In the summer, I made myself a promise to read more non-fiction books after I read Bella Mackie’s Jog On. I have plenty on the bookshelf (both virtually and physically) but just never get round to reading them.
So 2021 will definitely see more non-fiction reviews, but why wait? I’ve always been a bit of a fan of the ‘celebrity’ memoirs; however, some may not class this as ‘celebrity’ but for me it is. I’m a Nottingham girl by birth and have followed Forest’s highs and lows over the years so it seemed right to read a book about the best managers the team has had (IMO).
Brian Clough famously remarked, ‘I’m not equipped to manage successfully without Peter Taylor. I am the shop window and he is the goods in the back.’
Often outrageous and always compelling, Peter Taylor and Brian Clough’s partnership shook the very foundations of the footballing world. They took two peripheral clubs Derby County and Nottingham Forest from the sleepy backwaters of East Midlands football to international renown. The first to pay £1 million for a player and the first to win two European Cups and two League Cups in successive seasons, their journey was a whirlwind of trophies, record-breaking transfers, bust-ups and sackings.
In a first-hand account told with immense candour, Taylor reveals the highs and lows of their relationship, and details the events that led to their unprecedented success.
Originally published in 1980 and available now for the first time in forty years, With Clough, By Taylor is the definitive account of the partnership that revolutionised English football and the trade of the football manager.
What Did I Think?
I grew up with Clough and Taylor at the helm of Nottingham Forest. But I never knew that much about Peter Taylor. For me, in my naive knowledge, Cloughie was the man managing Forest.
… arrogance is an asset in a footballer.
With Clough, by Taylor is the plotted history of the late great Brian Clough told by possibly the person (other than his family) who knew him the best. Peter Taylor was the man behind and beside Cloughie and his success both at Derby County and Nottingham Forest and the journey to get there. They may appear to have been the dream team but they had their differences, which Taylor details with no real holds barred.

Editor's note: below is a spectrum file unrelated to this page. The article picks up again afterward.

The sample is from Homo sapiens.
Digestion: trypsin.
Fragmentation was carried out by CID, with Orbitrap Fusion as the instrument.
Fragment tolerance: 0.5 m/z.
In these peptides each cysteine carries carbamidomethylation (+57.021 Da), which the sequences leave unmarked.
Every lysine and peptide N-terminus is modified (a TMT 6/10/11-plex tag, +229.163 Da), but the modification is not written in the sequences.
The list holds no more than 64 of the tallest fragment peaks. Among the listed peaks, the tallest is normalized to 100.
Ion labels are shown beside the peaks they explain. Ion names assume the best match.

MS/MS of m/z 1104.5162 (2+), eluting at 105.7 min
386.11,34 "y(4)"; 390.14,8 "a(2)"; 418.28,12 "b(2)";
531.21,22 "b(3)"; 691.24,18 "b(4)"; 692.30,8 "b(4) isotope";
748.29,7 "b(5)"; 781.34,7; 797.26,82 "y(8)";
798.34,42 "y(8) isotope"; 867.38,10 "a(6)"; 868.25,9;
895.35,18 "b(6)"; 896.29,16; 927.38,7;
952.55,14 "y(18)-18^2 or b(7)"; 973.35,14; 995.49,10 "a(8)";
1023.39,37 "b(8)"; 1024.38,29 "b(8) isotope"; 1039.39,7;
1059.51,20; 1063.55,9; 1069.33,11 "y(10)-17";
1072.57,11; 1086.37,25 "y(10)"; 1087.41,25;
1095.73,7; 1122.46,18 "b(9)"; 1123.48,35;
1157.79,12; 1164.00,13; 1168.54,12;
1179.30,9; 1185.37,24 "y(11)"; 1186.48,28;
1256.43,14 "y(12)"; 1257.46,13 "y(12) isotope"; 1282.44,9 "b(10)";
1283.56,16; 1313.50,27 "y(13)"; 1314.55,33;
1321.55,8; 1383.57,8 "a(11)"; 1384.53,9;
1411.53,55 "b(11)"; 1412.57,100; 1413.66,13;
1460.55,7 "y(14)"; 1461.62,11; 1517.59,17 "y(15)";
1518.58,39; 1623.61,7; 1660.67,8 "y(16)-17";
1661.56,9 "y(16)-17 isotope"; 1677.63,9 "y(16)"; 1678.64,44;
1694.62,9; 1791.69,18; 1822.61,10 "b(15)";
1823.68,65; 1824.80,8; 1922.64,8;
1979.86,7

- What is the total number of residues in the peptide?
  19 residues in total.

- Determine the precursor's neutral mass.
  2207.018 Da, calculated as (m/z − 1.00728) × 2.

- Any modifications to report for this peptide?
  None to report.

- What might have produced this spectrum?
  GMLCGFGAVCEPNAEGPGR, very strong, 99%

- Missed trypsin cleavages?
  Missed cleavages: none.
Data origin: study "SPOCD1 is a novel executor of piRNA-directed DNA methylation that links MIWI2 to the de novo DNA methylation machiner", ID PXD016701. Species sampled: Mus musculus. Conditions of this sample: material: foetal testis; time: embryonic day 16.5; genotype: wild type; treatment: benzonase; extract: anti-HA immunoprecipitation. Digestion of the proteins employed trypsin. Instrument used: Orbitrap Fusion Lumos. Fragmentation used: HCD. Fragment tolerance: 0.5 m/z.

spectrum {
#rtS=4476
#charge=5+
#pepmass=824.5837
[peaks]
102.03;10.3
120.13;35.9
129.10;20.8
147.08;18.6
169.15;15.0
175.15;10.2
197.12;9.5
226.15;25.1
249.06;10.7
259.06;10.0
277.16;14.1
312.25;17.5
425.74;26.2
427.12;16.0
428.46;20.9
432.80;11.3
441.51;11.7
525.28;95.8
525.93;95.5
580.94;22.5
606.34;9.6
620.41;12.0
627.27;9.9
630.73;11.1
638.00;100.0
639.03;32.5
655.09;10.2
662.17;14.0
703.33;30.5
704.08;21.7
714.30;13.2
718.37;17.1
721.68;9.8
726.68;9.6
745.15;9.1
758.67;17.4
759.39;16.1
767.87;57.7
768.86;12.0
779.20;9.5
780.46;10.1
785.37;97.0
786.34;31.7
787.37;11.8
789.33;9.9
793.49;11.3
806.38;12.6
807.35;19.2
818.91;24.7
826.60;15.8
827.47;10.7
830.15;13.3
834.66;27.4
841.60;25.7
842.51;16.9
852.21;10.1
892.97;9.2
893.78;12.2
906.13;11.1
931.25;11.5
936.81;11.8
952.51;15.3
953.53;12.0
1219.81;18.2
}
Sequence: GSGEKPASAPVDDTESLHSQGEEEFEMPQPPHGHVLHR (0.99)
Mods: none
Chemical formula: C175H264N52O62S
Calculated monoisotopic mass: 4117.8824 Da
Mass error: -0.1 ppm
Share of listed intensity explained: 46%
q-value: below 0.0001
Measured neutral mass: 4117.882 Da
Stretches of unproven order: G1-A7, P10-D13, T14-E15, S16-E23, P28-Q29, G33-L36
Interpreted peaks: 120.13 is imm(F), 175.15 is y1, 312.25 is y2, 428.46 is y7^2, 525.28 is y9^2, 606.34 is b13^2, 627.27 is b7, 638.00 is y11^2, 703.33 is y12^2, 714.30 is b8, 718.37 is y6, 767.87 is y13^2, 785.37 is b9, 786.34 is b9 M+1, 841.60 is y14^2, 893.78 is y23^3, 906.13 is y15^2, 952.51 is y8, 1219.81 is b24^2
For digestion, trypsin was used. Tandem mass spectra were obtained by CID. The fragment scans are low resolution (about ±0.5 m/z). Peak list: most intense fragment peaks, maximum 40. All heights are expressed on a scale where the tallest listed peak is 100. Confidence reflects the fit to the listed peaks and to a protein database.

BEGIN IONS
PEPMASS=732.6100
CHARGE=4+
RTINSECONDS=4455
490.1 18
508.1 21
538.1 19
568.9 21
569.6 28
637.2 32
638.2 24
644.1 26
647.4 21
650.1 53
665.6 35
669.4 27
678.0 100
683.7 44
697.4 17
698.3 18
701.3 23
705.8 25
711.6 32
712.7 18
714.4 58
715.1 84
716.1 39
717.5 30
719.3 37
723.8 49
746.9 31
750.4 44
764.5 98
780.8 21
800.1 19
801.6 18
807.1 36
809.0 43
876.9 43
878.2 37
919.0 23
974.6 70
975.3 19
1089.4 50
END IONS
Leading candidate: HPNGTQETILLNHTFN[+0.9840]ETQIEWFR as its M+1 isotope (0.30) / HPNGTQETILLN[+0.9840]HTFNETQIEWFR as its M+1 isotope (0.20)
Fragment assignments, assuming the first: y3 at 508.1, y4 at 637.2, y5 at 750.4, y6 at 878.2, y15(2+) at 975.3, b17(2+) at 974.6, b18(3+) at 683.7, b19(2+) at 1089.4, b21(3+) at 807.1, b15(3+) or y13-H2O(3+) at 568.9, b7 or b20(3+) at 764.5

… we’re always picking up each other’s thoughts and finishing each other’s sentences; we’re a twosome speaking as one.
Throughout the book, Taylor writes of the turbulent nature of football management in the 70s and 80s. From this side of the pitch, it seems a very different world to the one that plays out on the back pages in the 21st Century. He talks of the ructions with the boards of the club which would have been an interesting thing to witness. This is a time when money wasn’t the big driver it is today; though money was a necessity to keep a club going, it was nowhere near the extent of now. The thought of a manager like Klopp or even the current Forest manager Hughton raising funds within the community to keep a football club afloat is unheard of but at points in their careers, Taylor and Clough needed to.
Taylor’s account of his partnership with Clough is one fascinating read. It gave me more of an insight of the football world that I naively grew up in. Exploring this world was a trip down Memory Lane, as Taylor writes about the various players he dealt with over the years, names I knew from the (more successful) Forest squad of the 80s and names I knew through their notoriety. I have a few other books about this partnership so I’ll definitely be reading more!
Who Was Peter Taylor?
Peter Taylor, with Brian Clough, won seven major cups in eleven years at two unfashionable clubs, Derby County and Nottingham Forest, turning them into winners against all odds. Taylor was also a manager in his right, coaching Burton Albion, Brighton and Hove Albion and, later, Derby County. He died suddenly of pulmonary fibrosis while on holiday in Majorca in 1990.